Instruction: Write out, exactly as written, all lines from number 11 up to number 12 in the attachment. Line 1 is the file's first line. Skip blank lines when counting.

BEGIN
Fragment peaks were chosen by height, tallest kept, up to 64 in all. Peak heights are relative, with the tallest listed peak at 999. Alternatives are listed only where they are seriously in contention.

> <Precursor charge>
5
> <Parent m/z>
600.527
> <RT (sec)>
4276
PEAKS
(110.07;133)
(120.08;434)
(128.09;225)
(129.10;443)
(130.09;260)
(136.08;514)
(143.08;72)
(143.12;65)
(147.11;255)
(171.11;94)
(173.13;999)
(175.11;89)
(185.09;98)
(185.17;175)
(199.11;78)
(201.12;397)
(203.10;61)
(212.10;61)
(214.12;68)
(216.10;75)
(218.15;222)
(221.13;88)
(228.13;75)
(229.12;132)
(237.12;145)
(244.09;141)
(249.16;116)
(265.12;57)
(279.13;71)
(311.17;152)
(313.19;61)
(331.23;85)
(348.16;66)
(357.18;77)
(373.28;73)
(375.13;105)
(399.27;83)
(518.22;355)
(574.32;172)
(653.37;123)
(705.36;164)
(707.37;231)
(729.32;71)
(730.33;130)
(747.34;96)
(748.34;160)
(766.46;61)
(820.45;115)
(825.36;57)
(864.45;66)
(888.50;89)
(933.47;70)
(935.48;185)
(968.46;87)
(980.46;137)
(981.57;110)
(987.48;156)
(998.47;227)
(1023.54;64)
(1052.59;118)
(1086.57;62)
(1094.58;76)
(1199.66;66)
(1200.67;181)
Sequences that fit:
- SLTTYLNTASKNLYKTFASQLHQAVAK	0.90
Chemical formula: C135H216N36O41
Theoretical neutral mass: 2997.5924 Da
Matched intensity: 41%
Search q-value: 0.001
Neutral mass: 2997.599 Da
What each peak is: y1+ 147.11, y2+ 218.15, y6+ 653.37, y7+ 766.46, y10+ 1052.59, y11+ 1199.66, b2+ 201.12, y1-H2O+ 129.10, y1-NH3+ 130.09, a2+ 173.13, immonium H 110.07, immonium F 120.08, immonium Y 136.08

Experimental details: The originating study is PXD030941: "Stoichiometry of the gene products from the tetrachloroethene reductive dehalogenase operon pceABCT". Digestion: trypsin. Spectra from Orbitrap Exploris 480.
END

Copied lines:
(128.09;225)
(129.10;443)